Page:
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What can the White Sox do with all that money?

The Sox got their third top 20 prospect out of the trading season, but the extra $10 million for this season and $27 million for next year might be the most valuable prospect of all.

Money can't buy Eeyore happiness, but it could make Sox fans happier soon
Money can't buy Eeyore happiness, but it could make Sox fans happier soon
Jason Miller

With the announcement last Sunday that Leury Garcia is the player to be named later in the Alex Rios trade, the Chicago White Sox have picked up their third top 20 prospect for the team out of the trading season. Meanwhile, we may be waiting on a fourth depending on whether Jesse Crain can get off the Tampa Bay Rays' DL soon.

Obvious impacts to the Sox minor league system aside, the biggest impact prospect may be the money. From the trades, Baseball America has the White Sox savings at almost $10.7 million for this season and $27 million for next season. That doesn't include the savings of not having Paul Konerko's $6.5 million and Gavin Floyd's $9.5 million salaries on the books next season. Matt Lindstrom's $4 million option can also be bought out for $500,000 if the Sox are really looking to pinch pennies. So, just with the current trades, Konerko, and Floyd, the White Sox payroll will be shedding just under $50 million before any arbitration cases.

Unless Jerry Reinsdorf is going to go swimming in the $50 million next year like Scrooge McDuck, Rick Hahn is going to have some budget to work on remodeling. So, let's play GM for a while and spend some of this money by thinking about some of the options open to Rick Hahn.

First, of course, the Sox can roll the money into free agents or expensive trade targets. That money can get a team back into contention quick if desired. For example, $40 million could cover the contracts of Albert Pujols and Josh Hamilton this season. While it wouldn't cover those crazy contracts to their end (Hamilton will be getting $32 million for the last two year of the contract when he's 35 and 36), it could bring in some high caliber talent quickly. If Rick Hahn wanted to go "All In" again, the rebuilding could be over by the end of the Winter Meetings.

Timeline is, of course, another critical factor here. If the Sox want to spend on free agents, they can be relevant next year. If they do a mix of developing and free agents, there are a lot more options for the 2015 season when Adam Dunn's $15 million drops off the payroll too.

Another option is casting a wider net on riskier major leaguers. While the "Coop will fix 'em" approach has produced some obvious wins in Bobby Jenks and Matt Thornton, it has had its share of misses like Mike MacDougal. There are others like David Aardsma and Jason Grilli who got fixed somewhere else. In his interview with Rick Hahn, Dan Bernstein mentioned investing in "troubled assets". The Sox could always try to find some fixer-uppers for Coop to work his magic on in short-term deals and then turn them around for additional prospects. Unfortunately, the Sox have no track record for fixing any position players, and which is the greater need.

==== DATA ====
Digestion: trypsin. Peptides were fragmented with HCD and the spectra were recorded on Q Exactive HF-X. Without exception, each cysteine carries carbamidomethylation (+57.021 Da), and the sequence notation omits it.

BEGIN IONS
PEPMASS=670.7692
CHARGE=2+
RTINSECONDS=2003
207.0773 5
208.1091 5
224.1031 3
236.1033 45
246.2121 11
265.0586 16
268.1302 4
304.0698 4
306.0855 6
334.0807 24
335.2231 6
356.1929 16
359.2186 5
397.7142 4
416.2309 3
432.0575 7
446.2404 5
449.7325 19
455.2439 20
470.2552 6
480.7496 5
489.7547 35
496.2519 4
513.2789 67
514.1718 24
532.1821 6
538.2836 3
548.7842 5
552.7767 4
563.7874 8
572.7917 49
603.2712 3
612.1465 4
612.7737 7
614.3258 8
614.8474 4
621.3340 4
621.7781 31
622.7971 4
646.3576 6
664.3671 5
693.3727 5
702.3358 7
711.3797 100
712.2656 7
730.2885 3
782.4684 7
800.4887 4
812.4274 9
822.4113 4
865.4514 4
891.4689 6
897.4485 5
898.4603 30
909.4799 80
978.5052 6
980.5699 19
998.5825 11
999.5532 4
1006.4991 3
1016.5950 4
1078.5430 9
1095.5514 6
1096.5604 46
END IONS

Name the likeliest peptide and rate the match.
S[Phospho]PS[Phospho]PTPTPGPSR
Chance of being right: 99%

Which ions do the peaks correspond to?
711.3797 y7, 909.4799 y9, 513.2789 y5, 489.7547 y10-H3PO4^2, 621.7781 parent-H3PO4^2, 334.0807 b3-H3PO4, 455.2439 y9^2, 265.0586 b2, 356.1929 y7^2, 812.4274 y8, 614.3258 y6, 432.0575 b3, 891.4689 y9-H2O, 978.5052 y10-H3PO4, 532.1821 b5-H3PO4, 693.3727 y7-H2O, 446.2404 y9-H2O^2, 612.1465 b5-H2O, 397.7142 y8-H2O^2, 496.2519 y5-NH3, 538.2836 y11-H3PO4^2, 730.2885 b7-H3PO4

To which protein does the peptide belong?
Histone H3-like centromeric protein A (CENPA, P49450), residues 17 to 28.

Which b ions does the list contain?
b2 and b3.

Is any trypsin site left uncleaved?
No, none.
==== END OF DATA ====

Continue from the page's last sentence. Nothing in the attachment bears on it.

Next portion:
Something else that Bernstein mentioned in the interview with Hahn is hiring additional scouts. After Hahn had been hired, he immediately hired six additional scouts. While Hahn was coy about his plans, he certainly didn't rule out hiring additional scouts, even from other teams.

The whole idea of spending more internationally is a big option. There are so many ways that the money could be spent besides the option of hiring more scouts.

The Sox have been working on signing more aggressively internationally. While we are still early in the process and nothing has shown up on the major league roster, the Micker Zapata signing is a very positive sign. Reviews on last year's signings so far have been mixed, but with more signings there are more opportunities for development and finding a diamond in the rough.

The Cubs made a big investment internationally this spring with their announcement of a major baseball academy in the Dominican Republic. At a cost of $6 million to $8 million, that would be a minor dent in the savings the Sox are generating next year. It would, however, be a difference-maker when signing international players and allow the Sox a much better opportunity for finding and developing international talent.

While the White Sox have had a Dominican Summer League team for a while, opening up a Venezuelan Summer League team again might help as well. Some of this is casting a wider net. Looking at the 2012 signings, the primary signings were from the Dominican Republic. Having a VESL team along with a DOSL team just means there are more players to develop and evaluate. Also, getting a team running in the VESL means there are more boots on the ground in South American, more up close scouting by seeing more players by watching more games, and more exposure there.

While the rest of this season might be not have the excitement of a September pennant race, there are certainly things to watch for through the rest of the season until next Spring. Hopefully, coming up with new ways to spend Jerry Reinsdorf's money will certainly bring fans the fun they'll miss from September.